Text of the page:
I’m going to go out on a limb and assume you read blogs. At the least consume content on the internet. Perhaps, like me, you use said internet for various reasons—information to add to a lesson for the class you’re teaching, concepts to bring up and explore in a product design meeting, reference material for creative projects, hot men and kittens. (Yes, it’s a thing.)
My usual method of organization for internet articles is to bookmark and forget it. This has not failed me yet. Other, less strategically sound systems include writing half-formed ideas on scraps of paper and carefully losing them everywhere, allowing them to languish in RSS feed hell, or emailing them to myself with the subject line ACTUALLY READ THIS ONE.
In an effort to not royally suck at this, I decided to give Candy a shot, which helps you organize your favorite web content. So far, it’s everything I’ve wanted and looks like it will only grow to be more.
When turned on, Candy lives at the bottom of your browser.
At its most basic, Candy lets you create a card from a piece of content—called a candy—and index it into a repository. They do this through a deceptively simple Chrome plug-in (sorry non-Chrome users, you’re out of luck for the moment), which by itself isn’t particularly ground-breaking. Where Candy really begins to shine is what you can then do with that card. First, when creating a candy, you can highlight a portion of an article and set that as a quote, or copy the entire piece. Regardless, you can open the original content on the web or in their offline reader. This is brilliant for people who travel quite a bit, often with shaky internet connections, or me, who’s home internet is just funky. These candies can be named and annotated, and every part of it is searchable. Being able to pull insights from an article, add a bit of relevance to them with notation, and still see them in their original context, has changed the way I gather information for blog posts, lesson plans, and meeting prep. Mainly, I do it now. I even enjoy it.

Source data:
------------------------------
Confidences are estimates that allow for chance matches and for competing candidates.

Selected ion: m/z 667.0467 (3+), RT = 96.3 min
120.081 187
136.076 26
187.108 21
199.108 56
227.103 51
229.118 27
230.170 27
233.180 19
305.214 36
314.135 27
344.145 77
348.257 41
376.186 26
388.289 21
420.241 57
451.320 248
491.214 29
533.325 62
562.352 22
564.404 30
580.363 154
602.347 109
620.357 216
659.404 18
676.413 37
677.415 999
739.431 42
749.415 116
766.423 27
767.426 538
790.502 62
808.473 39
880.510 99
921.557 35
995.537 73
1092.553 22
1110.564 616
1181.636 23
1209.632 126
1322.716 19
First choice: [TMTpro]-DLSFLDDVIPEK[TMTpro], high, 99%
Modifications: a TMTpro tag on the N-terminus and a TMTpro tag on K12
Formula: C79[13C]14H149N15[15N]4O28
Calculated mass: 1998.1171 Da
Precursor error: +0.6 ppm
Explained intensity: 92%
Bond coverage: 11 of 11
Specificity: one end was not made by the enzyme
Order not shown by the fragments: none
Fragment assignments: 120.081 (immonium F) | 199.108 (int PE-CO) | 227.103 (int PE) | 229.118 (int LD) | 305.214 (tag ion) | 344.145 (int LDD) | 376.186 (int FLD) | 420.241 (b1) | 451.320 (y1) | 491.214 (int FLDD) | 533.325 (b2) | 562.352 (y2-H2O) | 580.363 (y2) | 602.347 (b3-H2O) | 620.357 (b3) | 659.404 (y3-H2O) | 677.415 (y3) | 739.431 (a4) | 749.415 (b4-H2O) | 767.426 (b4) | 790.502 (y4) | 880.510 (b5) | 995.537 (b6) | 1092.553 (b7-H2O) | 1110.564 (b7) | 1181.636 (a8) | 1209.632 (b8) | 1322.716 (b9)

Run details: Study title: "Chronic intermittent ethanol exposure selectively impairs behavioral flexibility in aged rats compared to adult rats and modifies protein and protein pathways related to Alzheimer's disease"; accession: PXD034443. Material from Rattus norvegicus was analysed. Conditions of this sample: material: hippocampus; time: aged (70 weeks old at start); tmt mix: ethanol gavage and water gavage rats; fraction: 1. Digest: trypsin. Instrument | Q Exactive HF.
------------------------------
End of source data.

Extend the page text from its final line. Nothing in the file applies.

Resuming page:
The reader works when not online, and overlays your browser window.
The next layer of organization they offer is called Storylines. Essentially it’s a folder system for your candies. Not revolutionary, except that you can view all of the full candies in a list, allowing you to quickly and easily build narratives. I currently have one Storyline for “Language, Copy, and Writing Right,” one for the class I’m teaching, and a few different ones pulling together research for a comic. It’s a quite necessary, if seemingly simple, piece of product brilliance—without it, candies would just be a loose mess. Being able to search and filter keeps them from getting too out of control. Plus the interface is easy to navigate. It’s a lifesaver. (Pun intended so hard.)
I’ve only spent a few days using Candy, but I’m already at the can’t-imagine-life-without-it stage. As a UX designer, there’s a few things I would change—not entirely loving the color scheme, and I’m hoping for a bit more robust organization features in future updates. But they are doing so much right, especially the little things: the small interactions, animations (which my gifs do not do justice), and the little hints of personality in the writing. For someone who writes a lot and is constantly trying—and usually failing—to organize information on the web for later use, this little app is perfect.